How Bankruptcy Exemptions Work

Bankruptcy Exemptions: Homestead Exemption

Your home is probably the most important asset you'd like to protect. And it's one creditors would love to get their hands on, as most people have a lot of equity in their home. (Equity = your home's value less the amount remaining on your mortgage. So if your home is worth $250,000 and you still owe $100,000 on it, you have $150,000 of equity.) To protect your home, you'll want to use a state or federal homestead exemption.

Most states have a homestead exemption, but as with the other exemptions, they vary wildly in the dollar amount. In Alabama it's $5,000; in Florida, it's unlimited as long as the property is a half-acre or less if you live in a municipality, or 160 acres in the country. In 2014, the federal government was offering a $22,975 exemption. Before the Bankruptcy Abuse Prevention and Consumer Protection Act of 2005 was enacted, some homeowners tried to protect their homes and other assets by moving to a state with a generous homestead exemption, then buying an expensive home. But this act stipulates that those who bought a home within 1,215 days of filing for bankruptcy are limited to a $155,675 exemption (as of 2014) no matter where they live [source: Bulkat].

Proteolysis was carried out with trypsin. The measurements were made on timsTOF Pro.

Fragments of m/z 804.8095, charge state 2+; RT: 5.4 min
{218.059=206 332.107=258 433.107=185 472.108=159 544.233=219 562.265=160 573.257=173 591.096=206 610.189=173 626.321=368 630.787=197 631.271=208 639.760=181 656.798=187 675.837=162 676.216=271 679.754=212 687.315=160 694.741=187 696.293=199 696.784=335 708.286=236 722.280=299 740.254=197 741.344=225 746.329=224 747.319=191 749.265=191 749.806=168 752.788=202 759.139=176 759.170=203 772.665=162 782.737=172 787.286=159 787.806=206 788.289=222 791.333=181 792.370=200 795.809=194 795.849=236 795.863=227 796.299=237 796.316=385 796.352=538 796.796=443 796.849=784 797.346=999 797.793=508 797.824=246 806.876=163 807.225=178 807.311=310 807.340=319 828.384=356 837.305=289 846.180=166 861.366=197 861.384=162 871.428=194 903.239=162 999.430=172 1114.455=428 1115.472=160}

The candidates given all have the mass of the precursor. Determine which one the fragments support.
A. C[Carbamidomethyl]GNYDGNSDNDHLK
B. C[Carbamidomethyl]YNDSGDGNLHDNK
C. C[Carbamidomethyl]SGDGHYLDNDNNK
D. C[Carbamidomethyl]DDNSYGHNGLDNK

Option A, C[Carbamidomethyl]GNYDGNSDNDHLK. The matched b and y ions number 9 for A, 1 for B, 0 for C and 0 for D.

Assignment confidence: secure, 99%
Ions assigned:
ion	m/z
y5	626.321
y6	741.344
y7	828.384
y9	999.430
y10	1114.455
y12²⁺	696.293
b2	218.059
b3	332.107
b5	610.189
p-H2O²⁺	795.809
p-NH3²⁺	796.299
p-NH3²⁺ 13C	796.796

It's possible that you have a home but no equity in it, or that the amount your state offers will cover your equity. If so -- good news! -- you can keep your home. But remember you still have to continue to pay the mortgage on it if you don't want your lender to foreclose.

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